WASHINGTON (Reuters) - Major drug wholesalers and retailers facing a massive lawsuit for allegedly fostering the nation’s opioid crisis asked the judge hearing the case to recuse himself on Saturday.
The companies argued in a court filing that U.S. District Judge Dan Polster, who is hearing the case in a federal court in Cleveland, Ohio, had made statements in court indicating that he was not impartial in the case and improperly pushed the companies to settle without going to trial.
The companies said that Judge Polster had also made improper public comments about the case, including to reporters.
Opioids were involved in 400,000 overdose deaths from 1999 to 2017, according to the U.S. Centers for Disease Control and Prevention.
“Defendants do not bring this motion lightly. Taken as a whole and viewed objectively, the record clearly demonstrates that recusal is necessary,” the companies said in a court filing on Saturday.
In particular, the companies said that on Jan. 9, 2018, in the first hearing, Polster said that the country was in the grips of an “opioid crisis,” adding “150 Americans are going to die today, just today, while we’re meeting.”
“(E)veryone shares some of the responsibility, and no one has done enough to abate it,” he said, including “the manufacturers, the distributors, the pharmacies, the doctors, the federal government and state government, local governments (and) hospitals.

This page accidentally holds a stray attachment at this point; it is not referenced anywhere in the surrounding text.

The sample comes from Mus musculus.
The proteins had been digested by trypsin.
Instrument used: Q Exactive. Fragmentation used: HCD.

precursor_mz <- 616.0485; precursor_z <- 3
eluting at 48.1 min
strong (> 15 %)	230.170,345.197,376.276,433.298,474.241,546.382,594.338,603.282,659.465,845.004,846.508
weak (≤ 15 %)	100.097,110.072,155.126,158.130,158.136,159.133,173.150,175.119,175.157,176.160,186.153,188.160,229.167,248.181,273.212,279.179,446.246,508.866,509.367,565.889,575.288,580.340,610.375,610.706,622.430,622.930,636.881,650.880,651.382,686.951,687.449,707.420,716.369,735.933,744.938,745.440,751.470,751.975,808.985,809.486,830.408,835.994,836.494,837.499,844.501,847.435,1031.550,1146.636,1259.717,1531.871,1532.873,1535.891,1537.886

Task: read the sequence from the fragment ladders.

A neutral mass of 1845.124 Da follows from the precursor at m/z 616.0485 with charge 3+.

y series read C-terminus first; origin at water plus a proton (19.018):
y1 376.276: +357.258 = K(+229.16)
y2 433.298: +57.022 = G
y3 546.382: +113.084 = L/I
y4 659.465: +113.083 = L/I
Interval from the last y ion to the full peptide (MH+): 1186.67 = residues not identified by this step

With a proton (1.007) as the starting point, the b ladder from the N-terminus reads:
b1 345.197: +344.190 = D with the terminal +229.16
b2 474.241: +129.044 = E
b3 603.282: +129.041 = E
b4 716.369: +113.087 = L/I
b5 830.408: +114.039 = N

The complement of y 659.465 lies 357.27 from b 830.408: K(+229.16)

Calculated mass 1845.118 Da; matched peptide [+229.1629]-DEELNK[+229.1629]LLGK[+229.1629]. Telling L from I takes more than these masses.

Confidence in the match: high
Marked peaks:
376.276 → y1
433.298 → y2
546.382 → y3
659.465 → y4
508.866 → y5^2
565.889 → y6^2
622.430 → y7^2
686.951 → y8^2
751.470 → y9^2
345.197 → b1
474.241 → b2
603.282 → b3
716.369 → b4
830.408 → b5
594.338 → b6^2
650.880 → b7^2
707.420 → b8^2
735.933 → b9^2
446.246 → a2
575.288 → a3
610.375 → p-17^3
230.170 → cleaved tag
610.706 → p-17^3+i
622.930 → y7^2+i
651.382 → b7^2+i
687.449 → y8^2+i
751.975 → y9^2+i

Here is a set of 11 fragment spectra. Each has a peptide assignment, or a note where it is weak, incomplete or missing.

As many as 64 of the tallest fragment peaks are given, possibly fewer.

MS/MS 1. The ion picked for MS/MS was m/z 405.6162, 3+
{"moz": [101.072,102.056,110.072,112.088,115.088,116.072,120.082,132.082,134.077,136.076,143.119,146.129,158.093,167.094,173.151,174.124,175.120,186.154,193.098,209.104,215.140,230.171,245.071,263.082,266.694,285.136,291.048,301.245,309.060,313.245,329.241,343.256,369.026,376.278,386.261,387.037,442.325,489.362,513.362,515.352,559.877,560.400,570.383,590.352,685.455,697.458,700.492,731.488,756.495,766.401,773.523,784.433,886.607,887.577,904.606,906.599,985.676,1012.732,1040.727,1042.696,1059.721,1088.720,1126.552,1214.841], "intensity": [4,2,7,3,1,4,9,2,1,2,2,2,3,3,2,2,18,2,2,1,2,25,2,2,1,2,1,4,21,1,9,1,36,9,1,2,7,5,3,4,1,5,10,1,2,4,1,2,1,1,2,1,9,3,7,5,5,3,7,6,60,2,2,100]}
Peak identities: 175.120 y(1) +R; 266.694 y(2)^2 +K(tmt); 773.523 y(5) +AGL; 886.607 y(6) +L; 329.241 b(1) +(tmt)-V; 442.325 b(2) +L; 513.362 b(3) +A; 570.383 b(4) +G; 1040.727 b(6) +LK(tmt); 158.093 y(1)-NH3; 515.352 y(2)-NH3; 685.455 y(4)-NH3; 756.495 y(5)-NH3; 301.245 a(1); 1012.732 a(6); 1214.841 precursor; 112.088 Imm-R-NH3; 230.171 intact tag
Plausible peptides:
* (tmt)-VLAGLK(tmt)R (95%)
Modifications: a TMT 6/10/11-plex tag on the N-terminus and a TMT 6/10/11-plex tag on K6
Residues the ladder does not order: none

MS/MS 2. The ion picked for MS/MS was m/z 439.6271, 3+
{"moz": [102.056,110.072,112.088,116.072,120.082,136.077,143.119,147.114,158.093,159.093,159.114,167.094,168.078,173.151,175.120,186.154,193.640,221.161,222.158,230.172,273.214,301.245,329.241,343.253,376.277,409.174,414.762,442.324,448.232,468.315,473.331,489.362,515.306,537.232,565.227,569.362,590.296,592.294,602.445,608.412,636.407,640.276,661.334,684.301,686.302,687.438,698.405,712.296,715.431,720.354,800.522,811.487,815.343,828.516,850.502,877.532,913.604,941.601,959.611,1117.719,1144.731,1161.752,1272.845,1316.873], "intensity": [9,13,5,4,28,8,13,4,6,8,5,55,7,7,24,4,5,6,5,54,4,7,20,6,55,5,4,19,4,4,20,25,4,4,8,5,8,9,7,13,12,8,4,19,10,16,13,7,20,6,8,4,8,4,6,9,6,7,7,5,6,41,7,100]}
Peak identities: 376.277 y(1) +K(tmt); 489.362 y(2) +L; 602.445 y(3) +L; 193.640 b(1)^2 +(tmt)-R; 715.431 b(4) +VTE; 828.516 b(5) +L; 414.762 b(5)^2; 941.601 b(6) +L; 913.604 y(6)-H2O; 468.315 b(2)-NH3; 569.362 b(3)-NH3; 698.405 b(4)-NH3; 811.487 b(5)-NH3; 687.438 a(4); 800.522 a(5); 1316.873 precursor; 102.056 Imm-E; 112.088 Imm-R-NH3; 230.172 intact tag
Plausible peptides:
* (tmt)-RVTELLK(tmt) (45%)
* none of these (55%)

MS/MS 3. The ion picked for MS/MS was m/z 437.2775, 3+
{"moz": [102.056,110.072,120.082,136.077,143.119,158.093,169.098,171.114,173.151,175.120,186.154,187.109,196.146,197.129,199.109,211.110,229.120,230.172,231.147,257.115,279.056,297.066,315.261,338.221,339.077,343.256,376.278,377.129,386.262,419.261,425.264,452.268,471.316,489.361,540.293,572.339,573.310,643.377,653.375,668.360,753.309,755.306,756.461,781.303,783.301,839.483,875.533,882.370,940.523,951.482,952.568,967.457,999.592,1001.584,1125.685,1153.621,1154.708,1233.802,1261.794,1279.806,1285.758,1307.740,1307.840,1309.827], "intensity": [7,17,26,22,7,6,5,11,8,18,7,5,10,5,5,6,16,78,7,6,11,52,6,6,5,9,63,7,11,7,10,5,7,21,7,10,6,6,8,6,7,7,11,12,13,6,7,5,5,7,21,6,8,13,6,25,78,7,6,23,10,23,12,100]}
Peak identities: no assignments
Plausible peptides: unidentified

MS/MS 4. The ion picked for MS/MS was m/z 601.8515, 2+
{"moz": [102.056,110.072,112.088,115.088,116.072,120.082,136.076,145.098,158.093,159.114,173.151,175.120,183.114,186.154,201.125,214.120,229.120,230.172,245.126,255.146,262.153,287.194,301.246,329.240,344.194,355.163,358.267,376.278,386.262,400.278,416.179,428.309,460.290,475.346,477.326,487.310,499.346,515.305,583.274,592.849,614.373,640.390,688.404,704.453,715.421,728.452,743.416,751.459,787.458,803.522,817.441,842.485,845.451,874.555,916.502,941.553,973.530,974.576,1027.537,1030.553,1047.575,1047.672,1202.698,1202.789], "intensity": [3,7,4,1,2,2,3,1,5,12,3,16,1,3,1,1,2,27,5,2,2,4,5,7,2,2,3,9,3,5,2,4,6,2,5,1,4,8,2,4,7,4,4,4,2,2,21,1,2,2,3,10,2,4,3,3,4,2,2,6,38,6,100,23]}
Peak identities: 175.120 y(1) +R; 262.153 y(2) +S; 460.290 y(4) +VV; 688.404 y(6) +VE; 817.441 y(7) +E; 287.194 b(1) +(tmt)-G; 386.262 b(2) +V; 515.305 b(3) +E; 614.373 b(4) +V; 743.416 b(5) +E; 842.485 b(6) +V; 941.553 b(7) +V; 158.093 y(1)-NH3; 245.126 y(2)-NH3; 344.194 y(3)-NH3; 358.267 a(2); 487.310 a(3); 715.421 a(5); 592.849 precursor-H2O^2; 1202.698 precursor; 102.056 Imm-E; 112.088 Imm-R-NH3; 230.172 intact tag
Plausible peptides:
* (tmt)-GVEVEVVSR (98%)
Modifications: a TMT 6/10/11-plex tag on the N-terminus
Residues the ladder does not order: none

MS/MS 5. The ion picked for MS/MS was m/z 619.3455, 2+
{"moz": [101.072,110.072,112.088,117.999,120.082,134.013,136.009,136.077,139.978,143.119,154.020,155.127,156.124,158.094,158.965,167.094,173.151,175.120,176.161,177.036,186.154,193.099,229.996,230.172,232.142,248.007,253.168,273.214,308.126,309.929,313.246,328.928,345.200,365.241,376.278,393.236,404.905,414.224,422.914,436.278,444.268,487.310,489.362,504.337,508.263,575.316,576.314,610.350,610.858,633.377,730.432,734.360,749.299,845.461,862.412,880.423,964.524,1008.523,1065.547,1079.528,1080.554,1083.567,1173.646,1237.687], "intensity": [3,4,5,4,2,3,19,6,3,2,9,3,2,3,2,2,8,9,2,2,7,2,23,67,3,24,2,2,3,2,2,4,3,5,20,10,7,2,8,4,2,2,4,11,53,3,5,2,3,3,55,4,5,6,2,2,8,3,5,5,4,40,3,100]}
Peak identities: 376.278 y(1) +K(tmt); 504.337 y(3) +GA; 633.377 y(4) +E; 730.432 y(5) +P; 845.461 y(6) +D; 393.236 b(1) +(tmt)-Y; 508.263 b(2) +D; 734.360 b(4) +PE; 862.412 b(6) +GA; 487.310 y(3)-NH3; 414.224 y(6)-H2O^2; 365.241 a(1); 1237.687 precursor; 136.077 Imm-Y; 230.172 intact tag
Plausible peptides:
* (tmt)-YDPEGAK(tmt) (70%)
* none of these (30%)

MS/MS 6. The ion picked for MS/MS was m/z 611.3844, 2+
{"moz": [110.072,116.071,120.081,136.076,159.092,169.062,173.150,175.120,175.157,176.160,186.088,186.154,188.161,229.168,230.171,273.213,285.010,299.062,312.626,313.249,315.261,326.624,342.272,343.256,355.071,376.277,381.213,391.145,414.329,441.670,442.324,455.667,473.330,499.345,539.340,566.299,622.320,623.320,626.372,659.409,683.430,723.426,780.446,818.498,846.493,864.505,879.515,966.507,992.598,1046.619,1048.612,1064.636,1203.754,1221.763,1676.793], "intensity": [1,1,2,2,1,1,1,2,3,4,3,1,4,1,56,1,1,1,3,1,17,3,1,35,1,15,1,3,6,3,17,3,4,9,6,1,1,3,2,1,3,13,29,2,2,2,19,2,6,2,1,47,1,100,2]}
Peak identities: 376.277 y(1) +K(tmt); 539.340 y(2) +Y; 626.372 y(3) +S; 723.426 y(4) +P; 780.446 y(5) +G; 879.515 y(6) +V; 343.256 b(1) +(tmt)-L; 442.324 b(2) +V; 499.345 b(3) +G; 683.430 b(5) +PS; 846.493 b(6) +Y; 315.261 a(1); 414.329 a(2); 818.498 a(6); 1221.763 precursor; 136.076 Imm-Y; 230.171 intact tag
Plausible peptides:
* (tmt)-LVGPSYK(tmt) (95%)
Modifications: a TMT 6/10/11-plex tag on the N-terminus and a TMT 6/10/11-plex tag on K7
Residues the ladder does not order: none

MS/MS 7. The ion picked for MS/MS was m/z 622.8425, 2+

“My objective is to do something meaningful to abate this crisis,” he said at the hearing, according to the filing.
The request for recusal comes days after Judge Polster approved the substance of a proposal by lawyers representing cities and counties suing drug companies over the U.S. opioid epidemic that would bring every state and municipality in the country into their settlement talks.
The proposal, part of litigation consolidating about 2,000 lawsuits against opioid manufacturers, retailers and others seeking damages for the epidemic, calls for creating a class of up to 3,000 counties and 30,000 cities, towns and villages that could vote on whether to accept any settlement the plaintiffs reach with the defendants.
Any proposed settlement would need to win support of at least 75 percent of class members to be approved.
Reporting by Diane Bartz; Editing by Chizu Nomiyama